The 'real' special relationship
Ronald Reagan used his to hold jelly beans. Bill Clinton liked them so much he gave them a prominent spot on his White House shelves.
"Upstairs in our residence, there is so much Irish crystal now," he laughed after his eighth and final shamrock ceremony took place and yet another Waterford Crystal bowl was handed to him.
The annual giving of the bowl of shamrock by the Taoiseach of the day at the White House is now a tradition, though not a particularly old one.
We all know that since the mid-20th century, US presidents have sent warm words to Ireland on St Patrick's Day.
But the Taoiseach's White House visit on St Patrick's Day only became a permanent fixture during the tenure of Bill Clinton, for whom the Northern Ireland peace talks were a priority.
He used the glitzy events as a chance to bring both sides together. During Clinton's presidency, the term "shamrock ceremony" came into use in the United States.
As far back as 1952, Irish diplomacy was at work: that was when the Irish ambassador to the US John Joseph Hearne stopped by the White House and left a box of shamrock in honour of St Patrick's Day for then president, Harry Truman.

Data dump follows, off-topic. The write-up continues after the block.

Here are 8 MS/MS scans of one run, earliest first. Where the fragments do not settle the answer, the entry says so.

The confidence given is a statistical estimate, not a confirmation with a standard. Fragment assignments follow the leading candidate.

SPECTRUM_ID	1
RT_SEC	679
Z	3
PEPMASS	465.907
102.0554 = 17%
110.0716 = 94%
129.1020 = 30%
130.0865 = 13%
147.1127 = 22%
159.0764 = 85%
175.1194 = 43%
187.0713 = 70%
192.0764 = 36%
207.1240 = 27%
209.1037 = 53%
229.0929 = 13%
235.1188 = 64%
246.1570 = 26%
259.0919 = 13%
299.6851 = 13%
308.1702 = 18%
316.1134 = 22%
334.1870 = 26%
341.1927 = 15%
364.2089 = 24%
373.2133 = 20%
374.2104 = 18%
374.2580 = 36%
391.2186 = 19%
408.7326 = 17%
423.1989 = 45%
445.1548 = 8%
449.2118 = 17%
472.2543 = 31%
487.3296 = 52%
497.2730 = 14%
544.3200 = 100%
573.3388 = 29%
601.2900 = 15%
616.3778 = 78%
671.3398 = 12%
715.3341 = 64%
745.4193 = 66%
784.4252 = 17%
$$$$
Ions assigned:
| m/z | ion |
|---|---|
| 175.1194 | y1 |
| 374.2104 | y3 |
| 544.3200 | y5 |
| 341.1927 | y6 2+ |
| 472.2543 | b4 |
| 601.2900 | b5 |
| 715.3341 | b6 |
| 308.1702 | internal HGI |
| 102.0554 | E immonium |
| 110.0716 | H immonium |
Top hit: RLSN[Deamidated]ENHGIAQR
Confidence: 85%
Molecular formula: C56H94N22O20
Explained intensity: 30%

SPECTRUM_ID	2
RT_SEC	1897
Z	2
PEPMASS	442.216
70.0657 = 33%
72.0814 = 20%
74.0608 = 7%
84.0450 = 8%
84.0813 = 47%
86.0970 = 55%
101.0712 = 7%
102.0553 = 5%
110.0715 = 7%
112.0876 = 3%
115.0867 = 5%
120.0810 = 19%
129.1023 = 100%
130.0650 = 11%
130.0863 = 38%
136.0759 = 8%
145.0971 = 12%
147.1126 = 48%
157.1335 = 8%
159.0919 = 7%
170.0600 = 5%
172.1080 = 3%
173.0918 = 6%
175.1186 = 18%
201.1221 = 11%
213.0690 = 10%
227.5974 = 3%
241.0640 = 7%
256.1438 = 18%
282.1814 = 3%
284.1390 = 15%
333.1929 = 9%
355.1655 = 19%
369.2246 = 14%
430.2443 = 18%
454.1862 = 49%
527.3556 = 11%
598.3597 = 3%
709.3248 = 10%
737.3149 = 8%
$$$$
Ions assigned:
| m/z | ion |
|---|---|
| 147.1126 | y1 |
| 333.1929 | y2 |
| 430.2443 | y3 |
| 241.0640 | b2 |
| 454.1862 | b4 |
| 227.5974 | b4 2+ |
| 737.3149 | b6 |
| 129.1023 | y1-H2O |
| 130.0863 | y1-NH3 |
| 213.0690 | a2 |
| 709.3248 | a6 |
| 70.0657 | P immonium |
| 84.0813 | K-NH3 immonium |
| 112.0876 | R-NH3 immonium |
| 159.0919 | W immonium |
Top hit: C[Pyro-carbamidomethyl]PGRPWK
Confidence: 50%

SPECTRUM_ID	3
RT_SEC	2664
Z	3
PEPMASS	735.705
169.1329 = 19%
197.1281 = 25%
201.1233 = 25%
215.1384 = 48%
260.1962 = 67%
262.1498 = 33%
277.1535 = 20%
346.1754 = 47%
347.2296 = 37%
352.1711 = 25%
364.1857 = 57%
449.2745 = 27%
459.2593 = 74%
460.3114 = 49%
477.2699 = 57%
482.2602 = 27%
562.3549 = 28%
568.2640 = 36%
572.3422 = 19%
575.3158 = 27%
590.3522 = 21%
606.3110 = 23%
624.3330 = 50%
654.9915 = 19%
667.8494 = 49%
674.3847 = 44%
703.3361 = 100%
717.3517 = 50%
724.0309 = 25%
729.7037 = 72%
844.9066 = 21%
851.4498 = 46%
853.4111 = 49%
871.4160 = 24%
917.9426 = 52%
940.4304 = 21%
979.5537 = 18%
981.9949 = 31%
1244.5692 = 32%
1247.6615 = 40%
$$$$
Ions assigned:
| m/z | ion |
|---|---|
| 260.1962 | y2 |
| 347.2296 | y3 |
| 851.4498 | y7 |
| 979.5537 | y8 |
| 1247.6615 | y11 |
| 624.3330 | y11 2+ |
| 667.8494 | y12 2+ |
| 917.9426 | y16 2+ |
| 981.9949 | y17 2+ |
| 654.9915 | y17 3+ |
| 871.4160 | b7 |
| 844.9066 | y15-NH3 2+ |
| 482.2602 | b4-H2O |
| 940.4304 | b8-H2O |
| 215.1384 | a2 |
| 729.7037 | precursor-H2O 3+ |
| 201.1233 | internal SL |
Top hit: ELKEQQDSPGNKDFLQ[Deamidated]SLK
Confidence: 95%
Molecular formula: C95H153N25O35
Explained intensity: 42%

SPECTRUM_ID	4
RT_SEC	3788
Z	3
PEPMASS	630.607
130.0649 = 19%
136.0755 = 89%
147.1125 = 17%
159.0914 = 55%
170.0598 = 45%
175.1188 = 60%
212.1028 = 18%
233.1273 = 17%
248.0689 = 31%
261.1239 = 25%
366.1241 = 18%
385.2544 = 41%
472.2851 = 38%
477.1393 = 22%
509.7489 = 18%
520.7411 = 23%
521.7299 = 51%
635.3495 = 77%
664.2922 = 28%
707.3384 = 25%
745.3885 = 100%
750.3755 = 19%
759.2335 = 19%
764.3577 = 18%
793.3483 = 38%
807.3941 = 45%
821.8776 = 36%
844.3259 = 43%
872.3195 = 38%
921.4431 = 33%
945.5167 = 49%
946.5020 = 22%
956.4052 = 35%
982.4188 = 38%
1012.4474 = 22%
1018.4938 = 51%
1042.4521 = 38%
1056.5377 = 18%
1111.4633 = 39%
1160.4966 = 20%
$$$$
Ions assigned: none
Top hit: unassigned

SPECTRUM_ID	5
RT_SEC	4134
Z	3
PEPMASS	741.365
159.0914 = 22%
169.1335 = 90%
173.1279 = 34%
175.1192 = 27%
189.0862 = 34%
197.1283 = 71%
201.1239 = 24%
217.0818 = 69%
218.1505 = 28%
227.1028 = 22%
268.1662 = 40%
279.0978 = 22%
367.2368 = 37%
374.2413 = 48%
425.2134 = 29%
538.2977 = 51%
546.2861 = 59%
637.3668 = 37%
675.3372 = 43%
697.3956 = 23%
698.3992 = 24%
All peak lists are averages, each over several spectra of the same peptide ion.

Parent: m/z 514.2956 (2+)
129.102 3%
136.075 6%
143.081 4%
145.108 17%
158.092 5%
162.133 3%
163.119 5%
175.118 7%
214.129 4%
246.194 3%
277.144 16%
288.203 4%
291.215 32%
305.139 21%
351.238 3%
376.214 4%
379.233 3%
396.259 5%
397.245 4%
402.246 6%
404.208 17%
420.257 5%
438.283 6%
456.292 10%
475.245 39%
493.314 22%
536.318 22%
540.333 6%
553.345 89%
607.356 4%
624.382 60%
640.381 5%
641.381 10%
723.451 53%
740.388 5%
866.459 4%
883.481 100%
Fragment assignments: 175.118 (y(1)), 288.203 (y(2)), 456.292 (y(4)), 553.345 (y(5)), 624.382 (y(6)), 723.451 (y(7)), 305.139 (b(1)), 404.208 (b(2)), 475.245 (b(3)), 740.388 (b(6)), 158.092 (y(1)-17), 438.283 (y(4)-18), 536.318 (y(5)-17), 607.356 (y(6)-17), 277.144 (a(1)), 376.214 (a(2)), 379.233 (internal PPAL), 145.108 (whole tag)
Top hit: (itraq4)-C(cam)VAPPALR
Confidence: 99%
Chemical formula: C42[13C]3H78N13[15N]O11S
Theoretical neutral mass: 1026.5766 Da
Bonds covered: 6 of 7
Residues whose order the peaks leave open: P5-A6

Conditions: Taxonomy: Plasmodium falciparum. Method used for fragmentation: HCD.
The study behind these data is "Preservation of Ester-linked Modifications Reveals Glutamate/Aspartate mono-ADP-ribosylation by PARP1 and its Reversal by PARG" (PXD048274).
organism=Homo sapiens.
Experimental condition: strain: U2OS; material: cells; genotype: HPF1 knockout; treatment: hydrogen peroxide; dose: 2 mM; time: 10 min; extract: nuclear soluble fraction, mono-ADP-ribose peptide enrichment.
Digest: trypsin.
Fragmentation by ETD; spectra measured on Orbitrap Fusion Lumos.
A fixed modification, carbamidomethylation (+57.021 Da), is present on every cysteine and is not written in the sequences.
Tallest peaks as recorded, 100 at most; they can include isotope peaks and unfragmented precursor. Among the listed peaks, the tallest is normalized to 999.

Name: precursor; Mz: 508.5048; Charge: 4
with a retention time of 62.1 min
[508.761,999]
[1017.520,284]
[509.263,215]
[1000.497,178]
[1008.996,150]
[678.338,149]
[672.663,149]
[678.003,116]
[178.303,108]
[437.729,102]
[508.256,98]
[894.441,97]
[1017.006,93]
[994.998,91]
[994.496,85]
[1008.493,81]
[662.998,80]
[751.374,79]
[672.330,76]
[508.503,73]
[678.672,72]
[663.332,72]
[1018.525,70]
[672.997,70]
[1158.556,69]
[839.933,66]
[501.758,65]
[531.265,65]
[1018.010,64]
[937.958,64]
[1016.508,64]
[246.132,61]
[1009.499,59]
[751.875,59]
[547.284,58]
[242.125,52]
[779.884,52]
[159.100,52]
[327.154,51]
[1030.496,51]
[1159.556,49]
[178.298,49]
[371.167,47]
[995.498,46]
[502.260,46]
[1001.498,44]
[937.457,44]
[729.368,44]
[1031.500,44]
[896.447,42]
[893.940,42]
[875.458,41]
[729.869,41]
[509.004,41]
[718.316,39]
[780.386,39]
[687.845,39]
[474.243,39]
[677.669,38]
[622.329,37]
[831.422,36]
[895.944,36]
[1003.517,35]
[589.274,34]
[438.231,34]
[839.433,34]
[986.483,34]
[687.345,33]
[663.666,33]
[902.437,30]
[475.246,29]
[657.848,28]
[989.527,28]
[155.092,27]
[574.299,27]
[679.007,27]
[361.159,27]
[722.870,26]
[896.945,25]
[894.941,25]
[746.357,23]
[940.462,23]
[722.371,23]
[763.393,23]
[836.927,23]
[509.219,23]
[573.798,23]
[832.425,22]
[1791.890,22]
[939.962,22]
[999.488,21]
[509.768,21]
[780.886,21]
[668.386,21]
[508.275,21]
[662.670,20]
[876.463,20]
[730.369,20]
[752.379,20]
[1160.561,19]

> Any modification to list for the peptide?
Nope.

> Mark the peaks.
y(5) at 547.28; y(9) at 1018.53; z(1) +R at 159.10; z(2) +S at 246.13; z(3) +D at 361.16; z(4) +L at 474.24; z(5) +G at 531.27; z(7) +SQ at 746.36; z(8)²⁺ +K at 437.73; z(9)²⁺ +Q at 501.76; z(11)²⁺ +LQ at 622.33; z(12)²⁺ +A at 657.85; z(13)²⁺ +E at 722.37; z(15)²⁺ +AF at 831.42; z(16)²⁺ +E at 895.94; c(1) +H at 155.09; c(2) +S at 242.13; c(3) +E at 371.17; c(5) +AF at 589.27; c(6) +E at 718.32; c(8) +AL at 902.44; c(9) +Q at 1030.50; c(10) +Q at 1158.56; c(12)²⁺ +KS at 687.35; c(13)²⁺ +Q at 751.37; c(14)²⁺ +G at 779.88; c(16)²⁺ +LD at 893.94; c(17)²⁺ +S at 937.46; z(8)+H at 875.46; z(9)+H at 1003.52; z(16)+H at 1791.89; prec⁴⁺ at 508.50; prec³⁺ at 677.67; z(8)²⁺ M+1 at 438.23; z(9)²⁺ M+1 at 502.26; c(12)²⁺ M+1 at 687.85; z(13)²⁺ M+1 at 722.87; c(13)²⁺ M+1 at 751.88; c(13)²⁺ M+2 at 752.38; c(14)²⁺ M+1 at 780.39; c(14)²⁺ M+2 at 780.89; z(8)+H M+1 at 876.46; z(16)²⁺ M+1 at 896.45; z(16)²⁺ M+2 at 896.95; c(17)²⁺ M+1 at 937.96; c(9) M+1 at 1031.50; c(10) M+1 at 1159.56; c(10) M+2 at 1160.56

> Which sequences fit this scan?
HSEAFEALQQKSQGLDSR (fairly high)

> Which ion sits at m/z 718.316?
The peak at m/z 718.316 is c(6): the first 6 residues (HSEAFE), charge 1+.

Over the years, the degree of prominence for the event ebbed and flowed. In the 1970s, Jimmy Carter delegated the task to his vice president while Ronald Reagan began to transform St. Patrick's Day in Washington into an all-day affair.
But it was Bill Clinton who took the ceremony to a new level. Clinton set a precedent by meeting only with the Taoiseach - not lowly diplomats.
He began hosting lavish St. Patrick's Day receptions and inviting Northern Ireland politicians to the party.
When George W Bush took over, one of his speechwriters, Matthew Scully, moaned that the event had become "boring." "How many different ways can you accept a bowl of shamrocks, or celebrate the sterling qualities of the noble Irish people?" he told The New York Times.
But President Obama has maintained the ritual, calling it "an affirmation of one of the strongest bonds between peoples that exist in the world."
A government report in 2009 underlined the importance of the shamrock ceremony: "Over the years these occasions have given Ireland generous access to the president ... access that few other countries of our size enjoy."
So the bowls survive but alas the shamrock does not: White House security regulations dictate that any food, drink or plant presented to the president be destroyed immediately after an event.